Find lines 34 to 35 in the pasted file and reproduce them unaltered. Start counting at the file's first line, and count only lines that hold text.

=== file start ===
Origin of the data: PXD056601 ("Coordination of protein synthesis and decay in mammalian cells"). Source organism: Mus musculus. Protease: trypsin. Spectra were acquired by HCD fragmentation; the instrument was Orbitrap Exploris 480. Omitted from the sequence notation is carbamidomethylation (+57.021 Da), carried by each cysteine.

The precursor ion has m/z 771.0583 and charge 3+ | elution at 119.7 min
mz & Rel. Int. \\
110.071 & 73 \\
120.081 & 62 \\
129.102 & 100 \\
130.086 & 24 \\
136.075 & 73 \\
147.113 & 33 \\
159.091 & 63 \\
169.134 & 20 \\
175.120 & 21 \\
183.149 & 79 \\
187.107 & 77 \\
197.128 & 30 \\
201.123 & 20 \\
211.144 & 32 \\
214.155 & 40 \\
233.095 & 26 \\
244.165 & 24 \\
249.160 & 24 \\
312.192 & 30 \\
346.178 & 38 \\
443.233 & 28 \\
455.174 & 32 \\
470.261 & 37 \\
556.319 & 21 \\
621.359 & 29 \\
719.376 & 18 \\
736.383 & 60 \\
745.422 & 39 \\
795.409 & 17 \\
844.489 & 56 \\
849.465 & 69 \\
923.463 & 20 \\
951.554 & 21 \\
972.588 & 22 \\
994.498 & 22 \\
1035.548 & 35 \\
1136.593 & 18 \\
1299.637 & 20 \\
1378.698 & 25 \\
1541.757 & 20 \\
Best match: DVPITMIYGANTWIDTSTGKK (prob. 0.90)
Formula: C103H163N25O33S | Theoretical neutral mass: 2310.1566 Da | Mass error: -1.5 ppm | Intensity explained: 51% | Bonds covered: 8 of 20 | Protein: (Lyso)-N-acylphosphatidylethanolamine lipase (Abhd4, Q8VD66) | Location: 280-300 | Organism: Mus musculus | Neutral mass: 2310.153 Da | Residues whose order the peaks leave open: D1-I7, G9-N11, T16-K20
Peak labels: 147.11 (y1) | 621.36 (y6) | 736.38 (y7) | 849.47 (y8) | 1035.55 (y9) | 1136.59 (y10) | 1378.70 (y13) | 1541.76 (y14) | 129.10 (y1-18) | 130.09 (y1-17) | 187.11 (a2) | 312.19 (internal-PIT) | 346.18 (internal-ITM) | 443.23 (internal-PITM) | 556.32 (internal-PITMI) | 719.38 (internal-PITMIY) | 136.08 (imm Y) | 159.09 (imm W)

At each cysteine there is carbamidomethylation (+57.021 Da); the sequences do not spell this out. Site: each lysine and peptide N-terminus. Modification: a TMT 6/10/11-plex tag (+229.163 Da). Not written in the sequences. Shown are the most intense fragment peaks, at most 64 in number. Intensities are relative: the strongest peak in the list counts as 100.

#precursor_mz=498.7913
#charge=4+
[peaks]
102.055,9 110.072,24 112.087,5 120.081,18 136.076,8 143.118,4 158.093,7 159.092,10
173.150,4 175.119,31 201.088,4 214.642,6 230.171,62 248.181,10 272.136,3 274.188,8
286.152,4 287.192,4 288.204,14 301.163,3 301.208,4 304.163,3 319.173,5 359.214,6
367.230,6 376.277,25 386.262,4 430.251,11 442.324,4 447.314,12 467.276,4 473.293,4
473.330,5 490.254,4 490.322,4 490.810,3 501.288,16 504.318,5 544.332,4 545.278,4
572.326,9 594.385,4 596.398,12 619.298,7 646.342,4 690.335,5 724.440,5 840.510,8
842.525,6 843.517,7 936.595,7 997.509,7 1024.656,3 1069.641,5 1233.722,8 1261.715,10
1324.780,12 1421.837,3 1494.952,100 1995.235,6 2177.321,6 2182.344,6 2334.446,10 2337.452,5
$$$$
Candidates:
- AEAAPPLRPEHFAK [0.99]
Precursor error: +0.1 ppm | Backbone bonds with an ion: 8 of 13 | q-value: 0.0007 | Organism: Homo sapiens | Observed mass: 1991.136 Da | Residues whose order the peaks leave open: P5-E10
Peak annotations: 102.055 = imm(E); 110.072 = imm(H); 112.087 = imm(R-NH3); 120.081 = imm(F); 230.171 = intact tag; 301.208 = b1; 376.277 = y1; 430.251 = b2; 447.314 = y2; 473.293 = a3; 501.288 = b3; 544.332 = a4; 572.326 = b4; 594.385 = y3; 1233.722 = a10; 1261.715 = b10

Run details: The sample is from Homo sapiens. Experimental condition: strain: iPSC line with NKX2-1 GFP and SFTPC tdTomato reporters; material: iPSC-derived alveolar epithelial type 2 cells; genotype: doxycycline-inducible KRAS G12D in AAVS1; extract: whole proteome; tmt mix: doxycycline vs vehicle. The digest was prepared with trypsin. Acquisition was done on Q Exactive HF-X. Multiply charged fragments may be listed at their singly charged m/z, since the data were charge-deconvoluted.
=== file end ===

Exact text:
849.465 & 69 \\
923.463 & 20 \\